- Using your name is not a good idea.
- Using any normal English (or French or German) word makes it easier to crack.
- Combining real words doesn’t help.
- Making cute substitutions is also easy to crack (e.g., “goGir!”).
- Any password can be cracked. The only question is how long it will take. The length of time it takes to crack increases exponentially as the password gets longer.
If you are really paranoid, there is a program called PWGen for both Windows and Linux. It generates cryptographically secure passwords. Pick ones that are at least 25 characters long – these are very difficult to break. And just as difficult to remember.
Of course, if somehow you got spyware on your system that is sending all your keystrokes to Romania, it does not matter how secure your passwords are. So always make sure your virus software is up-to-date.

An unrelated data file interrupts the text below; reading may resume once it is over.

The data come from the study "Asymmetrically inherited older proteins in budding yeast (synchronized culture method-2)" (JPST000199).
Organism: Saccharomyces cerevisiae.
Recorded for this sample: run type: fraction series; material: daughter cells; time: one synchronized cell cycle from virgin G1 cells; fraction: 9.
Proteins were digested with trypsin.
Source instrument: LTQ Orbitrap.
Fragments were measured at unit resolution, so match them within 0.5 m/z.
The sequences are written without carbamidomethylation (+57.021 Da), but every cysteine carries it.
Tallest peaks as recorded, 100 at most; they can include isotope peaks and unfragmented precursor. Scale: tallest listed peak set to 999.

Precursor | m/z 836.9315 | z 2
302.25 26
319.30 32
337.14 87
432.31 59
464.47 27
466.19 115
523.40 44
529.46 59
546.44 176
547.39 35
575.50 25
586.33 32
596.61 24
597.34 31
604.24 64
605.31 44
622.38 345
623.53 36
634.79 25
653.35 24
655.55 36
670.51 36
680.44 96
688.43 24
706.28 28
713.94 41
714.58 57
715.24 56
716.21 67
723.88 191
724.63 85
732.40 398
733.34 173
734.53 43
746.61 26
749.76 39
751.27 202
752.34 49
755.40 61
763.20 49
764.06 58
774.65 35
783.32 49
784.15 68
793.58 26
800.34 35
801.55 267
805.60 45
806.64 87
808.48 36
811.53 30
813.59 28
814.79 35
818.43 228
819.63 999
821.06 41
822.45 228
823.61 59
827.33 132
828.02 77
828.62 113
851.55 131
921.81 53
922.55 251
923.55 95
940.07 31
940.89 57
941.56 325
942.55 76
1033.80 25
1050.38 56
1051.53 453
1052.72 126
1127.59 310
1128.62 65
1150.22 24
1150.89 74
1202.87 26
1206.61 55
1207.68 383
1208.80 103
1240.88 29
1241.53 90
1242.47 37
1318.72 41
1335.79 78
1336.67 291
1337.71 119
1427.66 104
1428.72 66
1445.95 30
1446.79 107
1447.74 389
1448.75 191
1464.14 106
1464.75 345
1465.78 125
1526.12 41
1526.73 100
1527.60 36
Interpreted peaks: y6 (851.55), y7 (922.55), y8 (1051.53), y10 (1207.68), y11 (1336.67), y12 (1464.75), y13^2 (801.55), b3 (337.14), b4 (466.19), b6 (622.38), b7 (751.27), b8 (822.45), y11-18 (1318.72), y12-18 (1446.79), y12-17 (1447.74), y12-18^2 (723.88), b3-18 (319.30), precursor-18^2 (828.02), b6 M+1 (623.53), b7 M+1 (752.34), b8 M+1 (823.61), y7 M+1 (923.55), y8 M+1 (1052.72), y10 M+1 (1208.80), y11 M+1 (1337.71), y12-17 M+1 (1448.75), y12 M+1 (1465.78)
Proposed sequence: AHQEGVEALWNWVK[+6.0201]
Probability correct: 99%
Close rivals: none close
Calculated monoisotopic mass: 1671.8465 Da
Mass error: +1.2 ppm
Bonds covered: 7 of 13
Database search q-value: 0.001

You have probably seen those security images of characters strangely drawn. They are not there to protect you as much as they are there to protect the web site. Their purpose is to insure that the information you are entering is actually entered by a person, not a robot program that is trying to attack a site. At the moment, a computer cannot accurately read these. However, that does not stop the attackers. There are companies in Eastern Europe and the Far East where people sit in front of computer. The robot program displays the security image it sees and the person has 2-3 seconds to enter what it says. If right, the person earns the equivalent of a few pennies. This provides hundreds of people more than a living wage in those countries. The bottom line: these security images will slow down an attack, not prevent it.
The last word:
Not only do you need to manage all of your passwords, it is just as important to make sure that your passwords survive you. Someday your spouse or executor is going to have to find all of your online accounts and deal with them. I wrote about this aspect of the password conundrum in Death in the Cloud almost exactly one year ago.
Keep your sense of humor.